For those unacquainted the peculiarities of the modern American evangelical movement, the fissures within the brotherhood can be both appalling and, in a perverse way, damn comical. Case in point: the recent musings of Kevin T. Bauder, president of the Plymouth-based Central Baptist Theological Seminary.
As The New York Times reported today, Bauder has kicked up some controversy with his blog postings about a new movie, End of the Spear. Produced by the evangelical film company, Every Tribe Entertainment, the movie concerns itself with the true story of five American missionaries who were murdered in Ecuador in 1956. The subsequent forgiveness of the heathen killers by the victims' family members--classic Christian redemption fare--seems to be the sort of inspirational yarn the Godly types among us would embrace with gusto.
But, in the eyes of Kevin Bauder, there is a great big hitch: one of the main characters in the film is portrayed by an openly gay actor, Chad Allen. This greatly dismays Bauder, who has posted extensively on the subject on his personal blog. [Scroll down to January 13 entry for the opening salvo].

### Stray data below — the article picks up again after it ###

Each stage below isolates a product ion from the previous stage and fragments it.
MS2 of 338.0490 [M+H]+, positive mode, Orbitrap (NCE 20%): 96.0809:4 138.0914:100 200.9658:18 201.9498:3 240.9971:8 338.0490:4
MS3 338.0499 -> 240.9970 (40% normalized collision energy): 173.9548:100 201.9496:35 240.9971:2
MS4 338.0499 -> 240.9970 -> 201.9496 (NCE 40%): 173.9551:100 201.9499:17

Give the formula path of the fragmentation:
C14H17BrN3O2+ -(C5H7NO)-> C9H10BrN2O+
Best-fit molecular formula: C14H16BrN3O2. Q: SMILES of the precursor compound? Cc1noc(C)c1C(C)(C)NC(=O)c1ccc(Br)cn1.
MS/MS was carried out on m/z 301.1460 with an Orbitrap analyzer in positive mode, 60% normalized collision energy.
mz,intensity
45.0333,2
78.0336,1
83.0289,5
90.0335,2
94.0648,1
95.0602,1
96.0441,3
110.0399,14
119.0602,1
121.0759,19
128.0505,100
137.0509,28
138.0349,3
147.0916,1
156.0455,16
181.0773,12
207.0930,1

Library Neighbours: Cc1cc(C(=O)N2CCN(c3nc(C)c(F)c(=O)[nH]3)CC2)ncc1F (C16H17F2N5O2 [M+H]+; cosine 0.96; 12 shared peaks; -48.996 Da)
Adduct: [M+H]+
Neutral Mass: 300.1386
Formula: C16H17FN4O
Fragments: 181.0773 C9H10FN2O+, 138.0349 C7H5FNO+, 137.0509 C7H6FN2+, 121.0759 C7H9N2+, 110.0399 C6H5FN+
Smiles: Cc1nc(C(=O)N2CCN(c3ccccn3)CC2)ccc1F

"It is a scandal because it promotes a man who is working hard to advance one of the most shameful and unnatural human abuses," Bauder opines, adding that the hiring of the gay actor is "the equivalent of admitting that you've just hired Jack the Ripper as your chief surgeon because he demonstrates exceptional handling of a scalpel."
But it is the movie's producers who seem to have provoked Bauder's most intense wrath. The company, he asserts, "is trying to huckster money from evangelicals they should really be getting from NAMBLA [North American Man/Boy Love Association]."
Lest he be perceived as a radical--or perhaps even a terrorist--Bauder does add a caveat to his fatwah against the infidels at Every Tribe Entertainment. Striking a conspicuously careful note, he cautions his readers that "it probably would be an over reaction to firebomb these men's houses."
The word "probably" may provide Bauder with all the legal wiggle room he needs. But, as the Times reports, the film's producers have put in a call to the FBI.